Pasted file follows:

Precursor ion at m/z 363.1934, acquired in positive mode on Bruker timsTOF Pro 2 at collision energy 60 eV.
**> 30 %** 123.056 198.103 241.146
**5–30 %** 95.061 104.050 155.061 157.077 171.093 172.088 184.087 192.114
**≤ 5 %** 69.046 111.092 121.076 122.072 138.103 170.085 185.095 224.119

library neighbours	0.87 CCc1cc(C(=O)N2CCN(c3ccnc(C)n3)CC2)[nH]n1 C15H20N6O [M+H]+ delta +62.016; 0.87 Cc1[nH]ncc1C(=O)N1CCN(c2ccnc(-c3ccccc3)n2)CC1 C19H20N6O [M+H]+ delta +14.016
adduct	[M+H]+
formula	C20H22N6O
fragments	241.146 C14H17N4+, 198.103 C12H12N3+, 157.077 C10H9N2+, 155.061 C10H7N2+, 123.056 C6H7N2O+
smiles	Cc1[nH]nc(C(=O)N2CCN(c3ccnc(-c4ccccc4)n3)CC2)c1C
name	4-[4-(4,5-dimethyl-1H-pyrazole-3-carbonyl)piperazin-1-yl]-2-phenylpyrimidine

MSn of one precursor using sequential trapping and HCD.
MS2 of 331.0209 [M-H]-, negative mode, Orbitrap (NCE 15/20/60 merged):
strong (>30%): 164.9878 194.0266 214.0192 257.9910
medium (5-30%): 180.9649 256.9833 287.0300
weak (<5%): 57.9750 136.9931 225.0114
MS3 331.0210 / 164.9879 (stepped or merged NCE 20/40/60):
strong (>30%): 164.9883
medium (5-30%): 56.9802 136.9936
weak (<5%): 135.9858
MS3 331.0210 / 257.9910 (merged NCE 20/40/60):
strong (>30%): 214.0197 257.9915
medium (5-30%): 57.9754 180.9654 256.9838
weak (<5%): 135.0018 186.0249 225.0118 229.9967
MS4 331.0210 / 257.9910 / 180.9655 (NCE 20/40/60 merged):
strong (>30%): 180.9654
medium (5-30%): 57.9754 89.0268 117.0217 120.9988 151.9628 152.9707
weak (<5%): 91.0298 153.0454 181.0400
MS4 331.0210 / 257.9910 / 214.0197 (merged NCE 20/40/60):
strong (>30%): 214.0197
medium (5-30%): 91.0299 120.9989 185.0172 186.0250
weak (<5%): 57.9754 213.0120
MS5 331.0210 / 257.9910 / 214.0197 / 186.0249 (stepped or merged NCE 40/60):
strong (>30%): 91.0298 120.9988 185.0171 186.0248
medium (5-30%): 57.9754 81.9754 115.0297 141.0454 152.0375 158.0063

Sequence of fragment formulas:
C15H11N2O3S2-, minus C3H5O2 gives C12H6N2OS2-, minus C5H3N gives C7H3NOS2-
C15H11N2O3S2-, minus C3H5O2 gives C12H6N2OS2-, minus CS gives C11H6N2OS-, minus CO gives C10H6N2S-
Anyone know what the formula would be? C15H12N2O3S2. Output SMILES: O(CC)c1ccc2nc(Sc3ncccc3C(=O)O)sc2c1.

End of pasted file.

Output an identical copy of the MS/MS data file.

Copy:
Precursor ion at m/z 363.1934, acquired in positive mode on Bruker timsTOF Pro 2 at collision energy 60 eV.
**> 30 %** 123.056 198.103 241.146
**5–30 %** 95.061 104.050 155.061 157.077 171.093 172.088 184.087 192.114
**≤ 5 %** 69.046 111.092 121.076 122.072 138.103 170.085 185.095 224.119

library neighbours	0.87 CCc1cc(C(=O)N2CCN(c3ccnc(C)n3)CC2)[nH]n1 C15H20N6O [M+H]+ delta +62.016; 0.87 Cc1[nH]ncc1C(=O)N1CCN(c2ccnc(-c3ccccc3)n2)CC1 C19H20N6O [M+H]+ delta +14.016
adduct	[M+H]+
formula	C20H22N6O
fragments	241.146 C14H17N4+, 198.103 C12H12N3+, 157.077 C10H9N2+, 155.061 C10H7N2+, 123.056 C6H7N2O+
smiles	Cc1[nH]nc(C(=O)N2CCN(c3ccnc(-c4ccccc4)n3)CC2)c1C
name	4-[4-(4,5-dimethyl-1H-pyrazole-3-carbonyl)piperazin-1-yl]-2-phenylpyrimidine

MSn of one precursor using sequential trapping and HCD.
MS2 of 331.0209 [M-H]-, negative mode, Orbitrap (NCE 15/20/60 merged):
strong (>30%): 164.9878 194.0266 214.0192 257.9910
medium (5-30%): 180.9649 256.9833 287.0300
weak (<5%): 57.9750 136.9931 225.0114
MS3 331.0210 / 164.9879 (stepped or merged NCE 20/40/60):
strong (>30%): 164.9883
medium (5-30%): 56.9802 136.9936
weak (<5%): 135.9858
MS3 331.0210 / 257.9910 (merged NCE 20/40/60):
strong (>30%): 214.0197 257.9915
medium (5-30%): 57.9754 180.9654 256.9838
weak (<5%): 135.0018 186.0249 225.0118 229.9967
MS4 331.0210 / 257.9910 / 180.9655 (NCE 20/40/60 merged):
strong (>30%): 180.9654
medium (5-30%): 57.9754 89.0268 117.0217 120.9988 151.9628 152.9707
weak (<5%): 91.0298 153.0454 181.0400
MS4 331.0210 / 257.9910 / 214.0197 (merged NCE 20/40/60):
strong (>30%): 214.0197
medium (5-30%): 91.0299 120.9989 185.0172 186.0250
weak (<5%): 57.9754 213.0120
MS5 331.0210 / 257.9910 / 214.0197 / 186.0249 (stepped or merged NCE 40/60):
strong (>30%): 91.0298 120.9988 185.0171 186.0248
medium (5-30%): 57.9754 81.9754 115.0297 141.0454 152.0375 158.0063

Sequence of fragment formulas:
C15H11N2O3S2-, minus C3H5O2 gives C12H6N2OS2-, minus C5H3N gives C7H3NOS2-
C15H11N2O3S2-, minus C3H5O2 gives C12H6N2OS2-, minus CS gives C11H6N2OS-, minus CO gives C10H6N2S-
Anyone know what the formula would be? C15H12N2O3S2. Output SMILES: O(CC)c1ccc2nc(Sc3ncccc3C(=O)O)sc2c1.